Anti-India activities are rising in the Maldives, and India needs to pause them
The Indian authorities and foreign policy gurus must read the writing on the wall. More so after witnessing the present economic and political situation in Sri Lanka and the ongoing "India out Campaign" in the Maldives
New Delhi: On June 21, some hundred plus rioters carrying sticks, stones and flags, shouting "anti-Indian" slogans gate crashed the Maldives national football ground. They attacked participants at the 'Yoga Day event organized by the Indian High Commission and the Maldivian government.
Video footage made viral on social media of the incident showed angry men carrying sticks and flags, some masked and attacking participants seated on the ground on yoga mats. The Maldives police force arrived and tackled the mob, allowing the event to resume. Maldivian President Ibrahim Mohamed Solih called it a matter of "serious concern".
Some dozen persons were arrested. The Maldives Police said that the attackers were from the Opposition Progressive Party of the Maldives, led by former President Abdulla Yameen, who is currently spearheading an 'India Out' campaign.
Maldives domestic politics are getting dirtier by the day. Alleged China's involvement and activities through local politicians are now visible and felt on the streets of Maldives. Earlier, Maldivian President Ibrahim Mohamed Solih (allegedly supported by India), on April 21, 2022, issued a decree banning the 'India Out' campaign, led by former President Abdulla Yameen (allegedly supported by China), terming it as a "threat to national security." The Presidential order said the campaign against India "exploited" the freedoms and "intends to disrupt" the long-standing bilateral relations between the Maldives and India and efforts to maintain peace and security in the region.
The 'India Out' campaign, started and sustained by critics of the President Solih administration, gained prominence in recent months. The campaign accuses the Maldivian government of "allowing" Indian military presence in the island nation – the government has repeatedly denied it. President Solih has opted for an 'India first' foreign policy and has said he is unapologetic about Male's close ties with New Delhi.
Opposing the ruling government Abdulla Yameen, former President of the Maldives, said "it strongly condemns the unconstitutional executive order" by President Solih, "suspending" people's right to freedom of expression opposing "the illegal stationing of Indian Military forces" in the Maldives. "This marks a dark day in the history of the Maldives as for the first time a sitting President has actively elected to abandon his people and protect the interests of a foreign military."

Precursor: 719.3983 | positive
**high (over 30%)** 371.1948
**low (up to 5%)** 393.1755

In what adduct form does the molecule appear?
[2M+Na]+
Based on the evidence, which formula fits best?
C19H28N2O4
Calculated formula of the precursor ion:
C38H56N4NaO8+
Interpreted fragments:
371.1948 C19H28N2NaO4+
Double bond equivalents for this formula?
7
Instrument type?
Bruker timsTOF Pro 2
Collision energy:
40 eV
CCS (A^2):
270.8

India in the Maldives
The Indian embassy in the Maldives is perhaps one of the most significant buildings in Male. India signed four MOUs with the Maldivian government. Two MoUs for "high impact" community development projects and another for the U.S. $100 million grant, part of India's "$500 million packages" for the Greater Male Connectivity Project, is constructing a bridge between two atolls. In March 2022, the two governments inked a deal for a $400 million line of credit from the Exim Bank of India. In September 2020, India extended the U.S. $250 million support to the Maldives to overcome the economic impact of Covid-19. Dozens of Indian doctors and teachers are working in the Maldives. Some of the Maldivians live in the Kerala State of India, and hence some direct relations continue to strengthen bonds at the people-to-people level.
On his visit to the Maldives, India's foreign minister Dr Jaishankar announced seven new Maldives projects funded under the Indian High Impact Community Development Project (HICDP) grant assistance scheme. The new project covers healthcare, youth development, and heritage conservation, estimated to cost MVR 27 million. The projects are spread across seven Atolls of the Maldives. The total number of projects funded by India in the Maldives increased to 27.
China in the Maldives
The China-Maldives Friendship Bridge, built with $200 million primarily funded by Beijing, is among many Chinese projects in the Maldives. China's expanding footprint in the Maldives has unsettled India, which views the region as part of its traditional sphere of influence -- and at risk of being pulled away from its orbit. The China-Maldives Friendship Bridge is the flagship project of China's infrastructure boom in the Maldives. Chinese have built several housing colonies on Airport Island, reclaimed land, and extended the beach. The infrastructure race is escalating geopolitical rivalry between India and China. Tension has been building in the Indian Ocean, with New Delhi wary of Beijing's inroads into its backyard.
Under its former President, Abdulla Yameen, who took power in 2013, the Maldives turned away from New Delhi. It grew closer to Beijing, receiving millions of Chinese funds for development. But Yameen's election defeat in late 2018 allowed India to mend relations with the Maldives, which owes China between $1.5 billion and $3 billion.